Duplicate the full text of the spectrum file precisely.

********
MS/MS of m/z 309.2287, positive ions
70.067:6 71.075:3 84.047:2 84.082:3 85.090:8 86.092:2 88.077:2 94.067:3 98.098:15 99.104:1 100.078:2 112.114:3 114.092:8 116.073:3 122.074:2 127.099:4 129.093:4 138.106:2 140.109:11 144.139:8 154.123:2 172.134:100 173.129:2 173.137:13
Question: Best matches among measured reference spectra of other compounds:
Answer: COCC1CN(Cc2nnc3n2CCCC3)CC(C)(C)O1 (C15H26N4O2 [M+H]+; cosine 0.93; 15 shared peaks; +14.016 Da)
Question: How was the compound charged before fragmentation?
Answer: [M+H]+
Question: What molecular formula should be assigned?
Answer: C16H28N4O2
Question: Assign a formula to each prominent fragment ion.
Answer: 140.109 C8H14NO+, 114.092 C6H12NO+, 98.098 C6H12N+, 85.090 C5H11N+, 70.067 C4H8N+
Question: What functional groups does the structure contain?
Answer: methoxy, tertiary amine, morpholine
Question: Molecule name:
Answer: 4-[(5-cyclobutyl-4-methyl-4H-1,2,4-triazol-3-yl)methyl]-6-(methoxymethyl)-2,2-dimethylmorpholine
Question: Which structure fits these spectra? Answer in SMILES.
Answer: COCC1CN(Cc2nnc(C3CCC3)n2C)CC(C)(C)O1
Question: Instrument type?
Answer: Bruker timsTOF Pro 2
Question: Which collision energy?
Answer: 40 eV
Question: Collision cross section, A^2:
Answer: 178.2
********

MS/MS of m/z 309.2287, positive ions
70.067:6 71.075:3 84.047:2 84.082:3 85.090:8 86.092:2 88.077:2 94.067:3 98.098:15 99.104:1 100.078:2 112.114:3 114.092:8 116.073:3 122.074:2 127.099:4 129.093:4 138.106:2 140.109:11 144.139:8 154.123:2 172.134:100 173.129:2 173.137:13
Question: Best matches among measured reference spectra of other compounds:
Answer: COCC1CN(Cc2nnc3n2CCCC3)CC(C)(C)O1 (C15H26N4O2 [M+H]+; cosine 0.93; 15 shared peaks; +14.016 Da)
Question: How was the compound charged before fragmentation?
Answer: [M+H]+
Question: What molecular formula should be assigned?
Answer: C16H28N4O2
Question: Assign a formula to each prominent fragment ion.
Answer: 140.109 C8H14NO+, 114.092 C6H12NO+, 98.098 C6H12N+, 85.090 C5H11N+, 70.067 C4H8N+
Question: What functional groups does the structure contain?
Answer: methoxy, tertiary amine, morpholine
Question: Molecule name:
Answer: 4-[(5-cyclobutyl-4-methyl-4H-1,2,4-triazol-3-yl)methyl]-6-(methoxymethyl)-2,2-dimethylmorpholine
Question: Which structure fits these spectra? Answer in SMILES.
Answer: COCC1CN(Cc2nnc(C3CCC3)n2C)CC(C)(C)O1
Question: Instrument type?
Answer: Bruker timsTOF Pro 2
Question: Which collision energy?
Answer: 40 eV
Question: Collision cross section, A^2:
Answer: 178.2